WESTON – “The real story line of the Catholic Church in the United States is fundamentally not a story line of corruption and failure, but a story of fidelity and courage,” said George Weigel, noted Catholic author and Senior Fellow at the Ethics and Public Policy Center in Washington, D.C., addressing the Boston chapter of Legatus, a national organization of Catholic business owners and top executives.
Appearing before a crowd of 70 members and invited guests, Weigel spoke about the clergy abuse crisis, which has rocked the Catholic Church in the past two years. He stressed the need to speak “openly and candidly” about the “Long Lent of 2002/2003.”
"Because this has been going on for so long -- and you know that here in Boston perhaps more acutely than any other place in the country -- we may have a sense of exhaustion," said Weigel. "I think we should resist the temptation to exhaustion; the temptation to think there's something improper about engaging in these conversations," he continued.
"It is only within the Catholic conversation that these very serious problems can be discussed in their proper religious, spiritual and ecclesial framework," Weigel declared. "I'd like to foster that kind of authentically candid Catholic dialogue."
According to Weigel, the clergy abuse crisis can be summed up into two parts: “the scandal dimension,” which has exposed the acts of sexual predators, and the episcopal dimension.
"The scandal became a crisis because of failure of leadership," he stated.
Weigel pointed out that there is no “one-size-fits-all” answer,” but that several factors contributed quite heavily towards the crisis.
First, the “importation of a series of psychological categories” in dealing with deviant priests, overshadowed the “theological models” that had been used for centuries.
Secondly, “serious damage was done to what I call the ‘ecology of the Church,’ or the ‘environment of the Church,’ over a period of 30 years by a culture of dissent,” Weigel stated. In defining this “culture of dissent,” he alluded to “theologians, priests and, in some instances, bishops, who believe and teach that the teaching authority of the Church has been teaching falsities,” on “hot button” issues such as contraception, homosexuality and the ordination of women.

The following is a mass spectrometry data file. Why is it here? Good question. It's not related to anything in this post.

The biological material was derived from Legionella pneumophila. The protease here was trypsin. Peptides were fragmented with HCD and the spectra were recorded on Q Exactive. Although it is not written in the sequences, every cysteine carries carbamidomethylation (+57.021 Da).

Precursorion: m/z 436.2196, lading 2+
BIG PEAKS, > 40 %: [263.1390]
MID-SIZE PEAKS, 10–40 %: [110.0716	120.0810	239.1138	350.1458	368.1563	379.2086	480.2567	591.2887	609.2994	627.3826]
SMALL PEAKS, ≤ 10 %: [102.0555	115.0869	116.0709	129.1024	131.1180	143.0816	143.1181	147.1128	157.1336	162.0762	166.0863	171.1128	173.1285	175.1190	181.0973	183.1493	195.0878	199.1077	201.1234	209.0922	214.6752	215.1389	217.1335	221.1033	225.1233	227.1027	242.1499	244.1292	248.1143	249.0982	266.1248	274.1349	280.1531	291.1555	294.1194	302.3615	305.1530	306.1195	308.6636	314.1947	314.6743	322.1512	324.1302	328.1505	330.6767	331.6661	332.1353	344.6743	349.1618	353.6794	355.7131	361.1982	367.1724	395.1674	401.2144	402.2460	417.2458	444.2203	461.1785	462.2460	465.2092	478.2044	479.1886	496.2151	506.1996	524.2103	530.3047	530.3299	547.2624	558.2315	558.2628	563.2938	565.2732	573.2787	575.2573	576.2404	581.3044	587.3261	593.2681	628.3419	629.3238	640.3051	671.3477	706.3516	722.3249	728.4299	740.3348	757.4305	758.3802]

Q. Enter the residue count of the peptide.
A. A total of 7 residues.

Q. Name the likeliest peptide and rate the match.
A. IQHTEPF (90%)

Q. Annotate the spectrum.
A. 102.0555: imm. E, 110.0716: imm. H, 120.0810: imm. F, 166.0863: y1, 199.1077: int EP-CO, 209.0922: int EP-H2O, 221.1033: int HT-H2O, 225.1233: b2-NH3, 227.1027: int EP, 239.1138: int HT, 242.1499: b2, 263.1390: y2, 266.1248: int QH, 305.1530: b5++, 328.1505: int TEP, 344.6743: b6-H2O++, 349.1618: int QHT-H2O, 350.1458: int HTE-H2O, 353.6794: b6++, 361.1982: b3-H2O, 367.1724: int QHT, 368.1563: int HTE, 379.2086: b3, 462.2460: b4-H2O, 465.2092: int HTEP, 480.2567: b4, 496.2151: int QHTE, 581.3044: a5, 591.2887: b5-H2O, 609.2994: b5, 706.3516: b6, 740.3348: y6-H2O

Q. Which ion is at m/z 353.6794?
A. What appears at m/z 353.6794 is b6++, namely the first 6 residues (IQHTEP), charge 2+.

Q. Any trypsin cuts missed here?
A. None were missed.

This “culture of dissent” created an “invisible schism” among Catholics. Weigel pointed out that the “overwhelming majority” of the cases of clergy sexual abuse occurred within the 20-year period of “maximum dissent.”
"Like all damaged ecosystems, this damaged ecology of the Church eventually produced diseases and wicked mutations, and that is what we have seen," Weigel stressed.
Thirdly, concurrent with this phenomenon, many bishops “began to think of themselves as discussion group moderators,” said Weigel. In their attempts to try to “keep the peace,” they created a model of episcopacy that is part of the problem that we face now,” he said.
"The net result is a spiritual malaise -- a spiritual malaise among priests, a spiritual malaise among Catholic intellectuals, a spiritual malaise among theologians, a spiritual malaise -- dare I say -- among bishops."
Looking to the future, Weigel indicated the need “for all of us to live more authentically and integrally Catholic lives.”
He noted that “Catholic Lite” — a term he uses in his newest book, “The Courage to be Catholic,” to describe the dilution of Catholic teaching — “cannot be the answer to these problems because ‘Catholic Lite’ is, in part, responsible for these problems.”
"This is everybody's problem and, therefore, everybody has to contribute to the solution," Weigel remarked.
"What I want to underscore tonight is that what you are doing here, leading integrally Catholic lives, you are being part of the solution. I believe that from the bottom of my heart."
"The answer to the crisis of fidelity can only be fidelity," he said. "The answer to this crisis... is saints. I don't think God will be parsimonious in His grace, in raising up saints to lead us."
Weigel reiterated, “Authentic Catholic reform can only mean becoming more thoroughly, radically, integrally Catholic day-by-day, step-by-step.”
"The ultimate story line of the Catholic Church is that God will be vindicated. God has won already," he said. "We are confident that in the Resurrection God has shown us how the story is going to end up."
This is not the first time Weigel has found himself in the company of Legatus members. Within the past four years, he has addressed close to 30 Legatus groups throughout the country. “I have a great respect for this organization and the people who make it work,” he declared.
Thomas Monaghan, former owner of Domino’s Pizza and the Detroit Tigers baseball franchise, began Legatus in 1987 in order to bring Catholic business leaders and their spouses together to foster personal spiritual growth.
According to the Legatus website, its mission is to “study, live and spread the faith in our business, professional and personal lives.” Currently, there are 58 chapters of Legatus throughout the world.
According to Bill Hobbib, who is responsible for the Boston chapter’s operations, the Archdiocese of Boston currently boasts 45 members. For the past five years, the members have gathered monthly to celebrate a vigil Mass followed by a dinner and guest speaker.
"We are fed spiritually, nourished with ideas and prayers. This is a great source of support for me," said Paula Vercollone of Pembroke, a Legatus member since the Boston chapter's inception. As a mother of 11, she admits, "Socially, I love getting together with fellow believers and listening to speakers. I also love the time out with my husband."
Westborough resident Vic Melfa, Legatus member for close to two years, praised the organization. “We all have business in common and a love of the Catholic Church. This group promotes that. The strong speakers we listen to promote, proclaim and explain Catholic teaching.”